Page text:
Massachusetts Launches Ambitious Plan to Tackle Vacant State Public Housing Crisis

In an effort to address a persistent crisis of vacant state public housing units, Massachusetts housing officials have unveiled an ambitious “90-day push” initiative aimed at reducing vacancies by the end of the year. The urgency of this action follows a joint investigation conducted by WBUR and ProPublica, revealing that nearly 2,300 of the state’s 41,500 publicly funded apartments remained unoccupied at the end of July, with some vacant for extended periods, despite a severe housing shortage that Governor Maura Healey has labeled a state of emergency. Massachusetts is one of only four states in the nation offering state-subsidized public housing, and with a waitlist of approximately 184,000 individuals seeking these units, the problem is of paramount concern. Unlike state-subsidized housing, federally funded public housing is more common across the United States.

The state’s comprehensive plan focuses on providing financial and logistical support to local housing authorities responsible for maintaining and operating these apartments. Fatima Razzaq, acting director of the public housing division within the Executive Office of Housing and Livable Communities, emphasized the importance of this initiative, stating, “We recognize the shared responsibility in tackling this challenge and are therefore initiating a 90-day push to assist with reoccupying units.”

The new initiative has garnered praise from housing authorities, such as the Chelmsford Housing Authority, whose Executive Director, David Hedison, previously voiced concerns about state policies hindering local agencies. Hedison expressed his satisfaction with the state’s commitment to reducing vacancies, stating, “It appears to me now that all hands are on deck, and if there’s an issue, they’re going to be highly responsive.”

Among the measures outlined in the state’s plan is assistance with covering employee overtime costs for localities with high vacancy rates that receive budget exemptions. The state will also fund contracts with other local agencies to aid in tenant selection and preparing units for new occupants.

In particular, the state will closely monitor local housing authorities with vacancy rates exceeding 10%. State housing management specialists will conduct weekly check-ins and provide technical assistance to address these issues effectively.

Furthermore, state housing officials will visit local agencies where units have remained vacant for more than 60 days—the maximum allowable time for filling a vacancy under state regulations—due to the need for specific repairs. As of the end of July, WBUR and ProPublica discovered nearly 1,800 vacant units, including some with at least three bedrooms, that had remained unoccupied for over 60 days. Approximately 730 of these units have not been rented out for at least a year.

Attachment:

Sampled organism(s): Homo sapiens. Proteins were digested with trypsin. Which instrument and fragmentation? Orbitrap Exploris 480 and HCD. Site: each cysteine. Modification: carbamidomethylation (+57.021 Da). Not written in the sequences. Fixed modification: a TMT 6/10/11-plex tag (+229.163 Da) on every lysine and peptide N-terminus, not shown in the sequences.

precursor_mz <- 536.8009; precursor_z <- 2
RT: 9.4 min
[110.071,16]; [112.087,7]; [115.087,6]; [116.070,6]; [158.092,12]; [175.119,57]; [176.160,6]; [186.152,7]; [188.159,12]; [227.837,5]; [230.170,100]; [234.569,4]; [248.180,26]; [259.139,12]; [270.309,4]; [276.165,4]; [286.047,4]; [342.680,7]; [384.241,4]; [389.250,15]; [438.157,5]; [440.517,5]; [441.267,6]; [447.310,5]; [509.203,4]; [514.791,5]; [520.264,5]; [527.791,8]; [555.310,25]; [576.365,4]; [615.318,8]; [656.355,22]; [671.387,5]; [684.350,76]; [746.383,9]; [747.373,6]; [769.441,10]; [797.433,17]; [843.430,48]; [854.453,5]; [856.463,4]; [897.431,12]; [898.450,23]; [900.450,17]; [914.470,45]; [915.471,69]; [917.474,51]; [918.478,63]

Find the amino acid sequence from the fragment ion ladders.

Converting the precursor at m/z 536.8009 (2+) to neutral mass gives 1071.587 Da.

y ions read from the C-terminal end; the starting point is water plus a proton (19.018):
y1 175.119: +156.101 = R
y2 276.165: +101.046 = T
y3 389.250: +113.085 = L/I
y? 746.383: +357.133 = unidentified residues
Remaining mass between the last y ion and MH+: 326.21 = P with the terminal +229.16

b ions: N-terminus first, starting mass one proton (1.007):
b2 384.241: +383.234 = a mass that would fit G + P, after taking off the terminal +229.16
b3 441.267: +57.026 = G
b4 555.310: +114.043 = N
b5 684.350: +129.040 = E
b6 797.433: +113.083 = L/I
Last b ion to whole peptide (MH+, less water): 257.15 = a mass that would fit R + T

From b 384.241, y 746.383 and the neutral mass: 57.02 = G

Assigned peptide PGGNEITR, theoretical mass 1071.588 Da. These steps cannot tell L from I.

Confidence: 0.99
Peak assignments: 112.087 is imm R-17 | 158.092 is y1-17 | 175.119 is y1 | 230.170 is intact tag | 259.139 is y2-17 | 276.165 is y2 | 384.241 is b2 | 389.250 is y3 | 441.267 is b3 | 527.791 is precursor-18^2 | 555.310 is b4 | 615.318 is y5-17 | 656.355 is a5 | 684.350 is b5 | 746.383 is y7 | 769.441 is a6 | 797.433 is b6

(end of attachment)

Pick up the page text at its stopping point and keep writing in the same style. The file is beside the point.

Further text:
The state’s payment system for local housing authorities requires compensation whether units are occupied or not. As a result, vacant apartments represent a significant waste of Massachusetts taxpayer dollars, stemming from delays and mismanagement at both the state and local levels. Contributing factors to these vacancies include a flawed online tenant selection system developed by the state and underfunding for maintenance, renovations, and staff. For instance, the Watertown housing authority, located in a Boston suburb, operates with just six maintenance workers for 589 units, prompting the executive director, Michael Lara, to seek additional maintenance staff in response to the state’s initiative. Lara commended the state’s announcement, recognizing its commitment to addressing the issue.

In a recent interview, Governor Maura Healey emphasized the importance of the public housing system in tackling the housing crisis. She assigned Housing Secretary Ed Augustus to lead efforts to rectify the problems and centralized the screening process for individuals on the waitlist. The state has also enlisted a marketing firm to expedite the applicant screening process.

Governor Healey pledged to unveil a new bond bill providing additional funding for public housing, although specific details were not disclosed at this time. The state has estimated a backlog of $3.2 billion in repairs needed for public housing units, with some units in such disrepair that they have been condemned or demolished.

In 2018, the Legislature allocated $600 million over five years for capital expenditures in public housing, but it falls short of covering all necessary repairs. The Legislature approved a 16% increase in operating funds for public housing this fiscal year, allocating a total of $107 million, which, while an increase, does not meet the 100% increase advocated for by some housing advocates. Governor Healey had initially proposed maintaining funding at the same level as the previous year, $92 million.

During a recent meeting with David Hedison, the director of the Chelmsford housing authority, Secretary Augustus acknowledged the need for additional funding for repairs and is working on a bond measure.

The challenges faced by local housing authorities in filling vacancies and maintaining units have prompted the state to take these critical steps to address the issue. While some skepticism exists about the need for more staff and funding for repairs, the state’s proactive approach signifies its commitment to addressing this ongoing crisis and ensuring that public housing remains a viable solution for those in need.

The average age of state-funded public housing is 57 years, highlighting the need for comprehensive renovations and repairs to maintain these crucial housing units. The state’s initiative to reduce vacancies represents a significant step forward in providing stable housing for its residents and revitalizing public housing systems to meet the demands of the 21st century.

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